Inspiration Monday prompt "Silent Conversation," for the week of March 24th.
Luc is a character from my most recent NaNo novel. (The one I intend to keep working on during Camp NaNoWriMo in April, and possibly again in July.)
This is a little scene from his past. (I'm not entirely sure if I'm going to add it to my official headcanon. Though it would explain his somewhat easy acceptance of the events that unfurl in the novel....)
Room 105 in the Highland Gardens Hotel looks nothing like it did in the 1970s when Janis Joplin took that last fateful hit.
Luc doesn't much care about the decor. Or that a rock star died on the floor of his room 20 odd years ago. (His agent, Calla, seems to get a kick out of booking him in “haunted” hotel rooms.)
It’s after midnight. He’s been on his feet since 3 a.m. yesterday morning, dealing with the ins-and-outs of his exhibit. All he wants is to wallow in sheets that haven't been used since he checked in and sleep until it’s time to catch his plane.
He falls into bed still mostly dressed, murmurs, “Good night, Janis,” shuts his eyes, and lets sleep suck him under.
1 a.m. He wakes to dream scents of cigarette smoke and patchouli. The kitchenette light flickers. He’s sure he turned that off. On the bedside table, the radio alarm switches on, playing the local oldies station.
Luc holds his breath as static rolls into sound. Mama Cass croons through the speakers, beguiling him to dream of her. Letting out a chuckle, he checks the alarm, finds it set for the early hour; a leftover from a previous guest.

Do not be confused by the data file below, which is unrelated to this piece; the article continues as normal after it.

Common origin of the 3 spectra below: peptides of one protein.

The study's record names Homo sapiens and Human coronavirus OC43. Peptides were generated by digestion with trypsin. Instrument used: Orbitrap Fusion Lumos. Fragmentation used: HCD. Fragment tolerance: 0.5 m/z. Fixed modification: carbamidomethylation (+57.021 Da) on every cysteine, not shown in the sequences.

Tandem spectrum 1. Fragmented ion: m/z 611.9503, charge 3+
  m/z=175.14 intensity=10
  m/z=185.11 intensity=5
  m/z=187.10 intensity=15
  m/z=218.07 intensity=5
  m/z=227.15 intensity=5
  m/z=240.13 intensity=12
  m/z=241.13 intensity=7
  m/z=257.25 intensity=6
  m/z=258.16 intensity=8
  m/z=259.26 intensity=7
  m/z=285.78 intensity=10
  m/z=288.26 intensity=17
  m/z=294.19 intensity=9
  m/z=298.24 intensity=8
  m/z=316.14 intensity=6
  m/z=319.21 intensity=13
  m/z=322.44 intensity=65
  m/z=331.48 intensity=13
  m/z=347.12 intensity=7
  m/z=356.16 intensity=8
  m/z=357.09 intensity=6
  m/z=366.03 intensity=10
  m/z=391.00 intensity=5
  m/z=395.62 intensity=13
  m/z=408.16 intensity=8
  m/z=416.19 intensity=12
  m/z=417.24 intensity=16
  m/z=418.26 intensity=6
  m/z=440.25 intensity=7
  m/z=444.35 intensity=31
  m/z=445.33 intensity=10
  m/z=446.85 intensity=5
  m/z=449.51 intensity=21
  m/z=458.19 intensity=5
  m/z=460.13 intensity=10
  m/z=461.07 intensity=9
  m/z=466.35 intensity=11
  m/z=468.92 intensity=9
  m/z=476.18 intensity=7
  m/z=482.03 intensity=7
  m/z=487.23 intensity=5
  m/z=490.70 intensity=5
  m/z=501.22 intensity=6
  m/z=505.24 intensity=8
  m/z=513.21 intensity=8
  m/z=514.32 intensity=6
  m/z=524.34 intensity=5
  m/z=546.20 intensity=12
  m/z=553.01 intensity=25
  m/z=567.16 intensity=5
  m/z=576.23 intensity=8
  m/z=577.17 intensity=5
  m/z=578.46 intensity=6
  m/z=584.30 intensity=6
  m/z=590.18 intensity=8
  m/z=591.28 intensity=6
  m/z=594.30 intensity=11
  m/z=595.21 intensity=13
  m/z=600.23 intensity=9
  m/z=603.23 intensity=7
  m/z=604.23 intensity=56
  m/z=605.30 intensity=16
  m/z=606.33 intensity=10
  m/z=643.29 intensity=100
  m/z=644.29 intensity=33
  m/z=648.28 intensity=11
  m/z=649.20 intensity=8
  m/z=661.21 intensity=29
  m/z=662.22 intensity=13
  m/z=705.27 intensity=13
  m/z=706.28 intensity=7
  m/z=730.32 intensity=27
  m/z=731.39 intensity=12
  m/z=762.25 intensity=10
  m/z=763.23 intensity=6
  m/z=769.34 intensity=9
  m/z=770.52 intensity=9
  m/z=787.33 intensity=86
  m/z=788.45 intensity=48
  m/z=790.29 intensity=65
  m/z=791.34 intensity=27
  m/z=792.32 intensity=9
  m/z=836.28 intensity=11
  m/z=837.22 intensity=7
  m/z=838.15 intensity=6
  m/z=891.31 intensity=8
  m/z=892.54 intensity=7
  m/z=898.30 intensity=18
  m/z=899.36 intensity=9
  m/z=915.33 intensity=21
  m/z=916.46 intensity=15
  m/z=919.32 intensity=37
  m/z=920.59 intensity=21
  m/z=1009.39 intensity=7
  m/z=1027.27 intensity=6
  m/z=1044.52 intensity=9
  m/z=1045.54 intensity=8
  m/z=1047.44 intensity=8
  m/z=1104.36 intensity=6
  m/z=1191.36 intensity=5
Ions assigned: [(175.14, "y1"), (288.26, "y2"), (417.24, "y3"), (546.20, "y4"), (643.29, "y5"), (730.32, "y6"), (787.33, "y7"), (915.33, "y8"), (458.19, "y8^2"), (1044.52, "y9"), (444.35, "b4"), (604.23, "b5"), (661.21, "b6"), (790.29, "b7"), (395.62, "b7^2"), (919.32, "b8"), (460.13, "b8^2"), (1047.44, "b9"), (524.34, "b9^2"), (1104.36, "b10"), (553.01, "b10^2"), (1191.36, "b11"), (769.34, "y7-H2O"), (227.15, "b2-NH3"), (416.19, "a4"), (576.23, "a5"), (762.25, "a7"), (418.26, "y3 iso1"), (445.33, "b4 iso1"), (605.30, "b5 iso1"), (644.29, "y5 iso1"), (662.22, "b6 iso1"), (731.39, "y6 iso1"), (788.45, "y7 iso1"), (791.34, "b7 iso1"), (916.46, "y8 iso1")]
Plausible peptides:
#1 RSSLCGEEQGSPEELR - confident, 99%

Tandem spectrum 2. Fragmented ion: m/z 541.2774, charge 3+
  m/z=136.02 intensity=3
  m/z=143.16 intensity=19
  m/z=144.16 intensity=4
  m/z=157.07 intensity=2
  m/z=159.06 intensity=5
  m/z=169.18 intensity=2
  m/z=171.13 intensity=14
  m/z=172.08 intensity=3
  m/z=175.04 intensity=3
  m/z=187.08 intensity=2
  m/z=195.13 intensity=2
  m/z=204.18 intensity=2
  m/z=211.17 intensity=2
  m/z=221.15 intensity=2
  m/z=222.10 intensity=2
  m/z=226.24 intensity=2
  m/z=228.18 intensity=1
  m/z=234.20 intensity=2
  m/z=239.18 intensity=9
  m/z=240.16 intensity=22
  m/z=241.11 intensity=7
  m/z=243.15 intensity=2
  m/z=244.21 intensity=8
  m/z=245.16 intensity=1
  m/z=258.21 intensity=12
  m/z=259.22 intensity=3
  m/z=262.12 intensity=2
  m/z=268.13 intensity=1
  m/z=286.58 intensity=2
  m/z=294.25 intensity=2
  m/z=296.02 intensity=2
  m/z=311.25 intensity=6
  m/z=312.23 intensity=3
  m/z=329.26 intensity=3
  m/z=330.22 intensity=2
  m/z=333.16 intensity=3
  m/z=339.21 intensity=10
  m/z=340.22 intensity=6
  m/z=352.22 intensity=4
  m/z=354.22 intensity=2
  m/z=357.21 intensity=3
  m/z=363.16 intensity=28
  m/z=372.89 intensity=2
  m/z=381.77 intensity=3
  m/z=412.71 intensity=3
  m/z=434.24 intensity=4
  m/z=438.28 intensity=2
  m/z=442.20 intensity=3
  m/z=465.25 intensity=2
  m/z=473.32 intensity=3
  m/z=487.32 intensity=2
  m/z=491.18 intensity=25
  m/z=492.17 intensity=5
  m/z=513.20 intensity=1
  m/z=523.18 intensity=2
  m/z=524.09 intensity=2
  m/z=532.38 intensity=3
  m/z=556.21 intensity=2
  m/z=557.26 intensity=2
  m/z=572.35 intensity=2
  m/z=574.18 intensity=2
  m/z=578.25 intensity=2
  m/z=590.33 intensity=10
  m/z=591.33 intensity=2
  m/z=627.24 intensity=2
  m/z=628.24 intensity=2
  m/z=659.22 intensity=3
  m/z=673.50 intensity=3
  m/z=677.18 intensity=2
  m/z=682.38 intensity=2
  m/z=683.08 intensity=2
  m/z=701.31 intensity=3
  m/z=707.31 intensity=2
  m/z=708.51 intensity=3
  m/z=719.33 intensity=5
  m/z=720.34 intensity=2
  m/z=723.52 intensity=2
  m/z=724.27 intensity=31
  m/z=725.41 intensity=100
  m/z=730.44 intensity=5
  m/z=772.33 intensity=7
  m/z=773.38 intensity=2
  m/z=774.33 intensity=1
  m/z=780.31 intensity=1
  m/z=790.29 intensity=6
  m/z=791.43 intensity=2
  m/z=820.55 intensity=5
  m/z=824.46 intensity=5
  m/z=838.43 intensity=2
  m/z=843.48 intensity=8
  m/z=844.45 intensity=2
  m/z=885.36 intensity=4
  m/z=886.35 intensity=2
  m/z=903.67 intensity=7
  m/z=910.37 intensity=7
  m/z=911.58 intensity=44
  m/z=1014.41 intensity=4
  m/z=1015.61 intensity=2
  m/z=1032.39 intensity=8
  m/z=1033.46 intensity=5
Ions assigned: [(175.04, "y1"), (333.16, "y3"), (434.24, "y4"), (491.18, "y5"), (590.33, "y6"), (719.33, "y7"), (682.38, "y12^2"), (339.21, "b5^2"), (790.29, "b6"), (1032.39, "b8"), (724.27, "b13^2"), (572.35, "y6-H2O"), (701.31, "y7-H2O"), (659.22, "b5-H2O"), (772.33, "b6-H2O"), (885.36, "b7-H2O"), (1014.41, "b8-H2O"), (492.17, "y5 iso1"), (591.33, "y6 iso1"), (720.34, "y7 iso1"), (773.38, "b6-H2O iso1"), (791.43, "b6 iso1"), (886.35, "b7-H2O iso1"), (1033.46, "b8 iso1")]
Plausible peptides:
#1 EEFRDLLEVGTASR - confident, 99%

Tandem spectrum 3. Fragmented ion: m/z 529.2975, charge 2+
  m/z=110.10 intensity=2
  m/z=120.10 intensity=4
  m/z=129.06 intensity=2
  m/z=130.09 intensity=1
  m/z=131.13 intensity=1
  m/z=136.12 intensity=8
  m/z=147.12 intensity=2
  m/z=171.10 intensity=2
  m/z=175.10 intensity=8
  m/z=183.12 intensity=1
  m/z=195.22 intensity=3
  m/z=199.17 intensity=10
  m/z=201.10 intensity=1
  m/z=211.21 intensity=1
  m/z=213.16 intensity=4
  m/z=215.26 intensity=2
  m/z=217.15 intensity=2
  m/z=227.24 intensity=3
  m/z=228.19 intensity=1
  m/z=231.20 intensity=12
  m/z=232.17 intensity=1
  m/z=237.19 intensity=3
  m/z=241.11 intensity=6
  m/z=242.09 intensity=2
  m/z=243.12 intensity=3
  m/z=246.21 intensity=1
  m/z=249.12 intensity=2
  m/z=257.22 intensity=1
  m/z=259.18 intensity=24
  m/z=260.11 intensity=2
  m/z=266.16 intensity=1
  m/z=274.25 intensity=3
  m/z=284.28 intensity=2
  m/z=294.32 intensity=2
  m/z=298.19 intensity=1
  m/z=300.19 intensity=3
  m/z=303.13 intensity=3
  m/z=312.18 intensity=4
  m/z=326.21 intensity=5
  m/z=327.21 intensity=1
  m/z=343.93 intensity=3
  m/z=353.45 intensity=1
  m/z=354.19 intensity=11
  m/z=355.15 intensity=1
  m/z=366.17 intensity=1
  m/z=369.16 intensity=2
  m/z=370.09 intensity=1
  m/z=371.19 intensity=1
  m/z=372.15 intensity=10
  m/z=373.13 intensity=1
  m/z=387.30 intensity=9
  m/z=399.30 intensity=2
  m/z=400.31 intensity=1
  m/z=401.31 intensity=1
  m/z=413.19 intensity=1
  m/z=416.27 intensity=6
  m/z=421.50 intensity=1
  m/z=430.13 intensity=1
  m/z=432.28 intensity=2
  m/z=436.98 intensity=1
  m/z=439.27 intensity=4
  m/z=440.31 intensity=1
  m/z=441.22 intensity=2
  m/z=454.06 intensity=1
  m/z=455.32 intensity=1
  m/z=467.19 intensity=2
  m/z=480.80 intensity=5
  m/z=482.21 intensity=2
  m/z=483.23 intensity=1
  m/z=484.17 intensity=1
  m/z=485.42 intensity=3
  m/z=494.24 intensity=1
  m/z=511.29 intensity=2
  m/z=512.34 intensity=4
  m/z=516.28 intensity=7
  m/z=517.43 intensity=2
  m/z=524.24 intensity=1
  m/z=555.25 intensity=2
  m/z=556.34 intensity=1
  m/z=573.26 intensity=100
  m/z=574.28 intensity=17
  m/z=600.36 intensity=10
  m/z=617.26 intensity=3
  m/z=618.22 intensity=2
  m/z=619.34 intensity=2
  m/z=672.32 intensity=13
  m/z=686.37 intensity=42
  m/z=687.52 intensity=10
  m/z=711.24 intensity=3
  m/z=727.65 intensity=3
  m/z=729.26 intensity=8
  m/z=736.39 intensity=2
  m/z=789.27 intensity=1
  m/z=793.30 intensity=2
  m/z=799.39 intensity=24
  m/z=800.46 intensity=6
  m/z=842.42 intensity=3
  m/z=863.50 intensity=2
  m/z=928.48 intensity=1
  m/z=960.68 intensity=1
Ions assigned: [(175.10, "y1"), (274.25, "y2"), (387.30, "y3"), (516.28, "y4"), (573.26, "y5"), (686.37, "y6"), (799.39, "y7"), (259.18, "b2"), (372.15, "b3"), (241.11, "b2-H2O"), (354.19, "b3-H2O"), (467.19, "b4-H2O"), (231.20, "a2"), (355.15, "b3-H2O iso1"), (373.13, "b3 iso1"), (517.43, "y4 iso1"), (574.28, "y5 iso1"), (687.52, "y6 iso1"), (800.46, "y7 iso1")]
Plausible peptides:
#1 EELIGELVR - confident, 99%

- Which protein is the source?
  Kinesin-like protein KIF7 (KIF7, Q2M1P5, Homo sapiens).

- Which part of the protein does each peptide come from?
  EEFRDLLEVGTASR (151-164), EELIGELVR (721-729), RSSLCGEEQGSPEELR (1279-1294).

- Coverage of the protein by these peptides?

A sip of water refreshes him and he switches off the light, pads to the bed as Mama Cass’s voice fades into the darkness. The late night DJ pipes in, obnoxiously cheerful, apologizing for the track mix up.
The opening piano of “Turtle Blues” trickles through the speakers.
The kitchenette light flickers back on.
And the fine hairs on the back of Luc’s neck stand at attention. Calla’s eccentricities finally paid off, he thinks, I’m bunking with a ghost.
Aloud, he says “Okay.”
Rising again, he shoves his feet into his boots, pockets his wallet and leaves the room.
The guy at the liquor store gives Luc an odd look before returning to his sports page. With his sleep-starved eyes, riotous pale hair, pillow-creased face and unlaced boots, Luc’s sure he resembles someone who badly needs a 2 a.m. drink.
He finds what he came for, then snags one of the shot glasses—emblazoned with Hollywood in bright pink script—on display next to the register.
Back in his room, the radio plays, the light flickers.
Luc sits the brown paper sack on the table, pulls out the glass, the small bottle of Southern Comfort Special Reserve. He pours a shot, salutes the air before tossing it back, tasting sweet spice and mint, the burn of bourbon.
“I’m a longtime fan,” he says, downing another shot. He pours a third, leaves it on the table, next to the open bottle. "But I really need some sleep."
He turns off the light and radio, undresses in the dark. In bed again, cradled in the warmth and spice of Southern Comfort, sleep comes easily.
The next time he wakes, it’s nearly noon.
On the table, the shot glass is empty, the bottle next to it drained.
Nikki Young Writes. Click the picture to check out her blog plost and a variety of fiction from others.